[PAST EVENT] APIA Studies: "Religion, Identity, and the Filipino American Diaspora" by Dr. Aprilfaye Manalang
How does religion shape the Filipino diaspora?s
connection to the public sphere?
Despite constituting the second largest Asian-American group, ?Filipino Americans remain a remarkably understudied and overlooked group in both the U.S. culture and in academic research? (Espiritu & Wolf, 2001). Focusing on Filipino-Americans? stories and utilizing a humanistically-oriented sociological approach, Dr. Manalang researched the Filipino-American community in Virginia Beach/Hampton Roads?one of the most highly populated Filipino areas on the East coast to explore: 1) How does religion shape immigrants' understanding of American citizenship? 2) How do immigrants constitute a sense of empowered citizenship via the civic and religious institutions they navigate? 3) Does religion act as a preserving force of traditional Filipino culture within American society? 4) To what extent does religion foster unique transnational ties to the homeland?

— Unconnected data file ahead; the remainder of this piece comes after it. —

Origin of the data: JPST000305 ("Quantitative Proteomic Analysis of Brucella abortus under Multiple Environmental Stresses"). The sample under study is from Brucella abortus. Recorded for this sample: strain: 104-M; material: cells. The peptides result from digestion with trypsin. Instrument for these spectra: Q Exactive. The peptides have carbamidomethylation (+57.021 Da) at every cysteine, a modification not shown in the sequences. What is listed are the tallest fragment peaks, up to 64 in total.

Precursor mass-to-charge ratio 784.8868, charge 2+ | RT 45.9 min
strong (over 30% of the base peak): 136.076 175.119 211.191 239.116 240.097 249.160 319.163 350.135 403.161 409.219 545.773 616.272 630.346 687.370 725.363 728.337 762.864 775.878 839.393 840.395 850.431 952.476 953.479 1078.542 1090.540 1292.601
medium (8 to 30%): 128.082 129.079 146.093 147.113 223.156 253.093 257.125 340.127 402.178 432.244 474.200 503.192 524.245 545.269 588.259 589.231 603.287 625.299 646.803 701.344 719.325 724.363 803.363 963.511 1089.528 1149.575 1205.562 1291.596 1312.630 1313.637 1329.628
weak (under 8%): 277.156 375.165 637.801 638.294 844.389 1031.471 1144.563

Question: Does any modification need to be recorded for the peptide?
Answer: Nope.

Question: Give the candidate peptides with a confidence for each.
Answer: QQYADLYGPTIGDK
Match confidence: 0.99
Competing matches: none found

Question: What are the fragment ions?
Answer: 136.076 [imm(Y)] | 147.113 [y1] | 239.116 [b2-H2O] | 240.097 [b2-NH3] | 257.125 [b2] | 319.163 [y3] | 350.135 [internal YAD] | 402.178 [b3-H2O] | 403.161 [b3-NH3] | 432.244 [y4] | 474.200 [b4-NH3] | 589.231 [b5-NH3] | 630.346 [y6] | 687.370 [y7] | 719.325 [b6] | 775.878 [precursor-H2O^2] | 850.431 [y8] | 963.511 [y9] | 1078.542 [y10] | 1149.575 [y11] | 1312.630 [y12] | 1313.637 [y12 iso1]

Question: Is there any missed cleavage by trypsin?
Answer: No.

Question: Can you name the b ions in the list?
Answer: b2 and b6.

Dr. Aprilfaye Manalang is Assistant Professor of Interdisciplinary Studies at Norfolk State University. Dr. Manalang earned the Master of Arts in Social Sciences at the University of Chicago. Recipient of the Outstanding Teaching and Distinguished Dissertation award, Dr. Manalang completed a doctoral fellowship in American Culture Studies at Bowling Green State University, Ohio, with a specialization in Politics and Religion, Globalization, and Race and Ethnicity. She served as an invited scholar at the University of Leipzig, Germany, and Kalinga Industrial Institute for Technology University, Orissa, India. Furthermore, the United States Embassy, in collaboration with Martin-Luther University Halle-Wittenberg & Magdeburg University, selected and trained Dr. Manalang in an internationally competitive seminar, in the areas of Religion in American Politics and Culture. Funded by the Volkswagon Foundation and in collaboration with the Center for International Studies and Research Paris (CERI); University of Manchester; Lancaster University; University of Leipzig, and European University Viadrina, she also honed her expertise in the areas of ?Religion and Modernity: The Societal Determination of Religion and its Cultural Potential. Most recently, based on her ongoing research on religion and race/ethnicity, NSU has nominated her for the National Endowment for Humanities (NEH) Bridging Cultures Grant. She is also a recipient of the Virginia Foundation for the Humanities (VFH) grant.
APIA Studies Program Director: [[fjtang, Francis Tanglao-Aguas]], 221-2684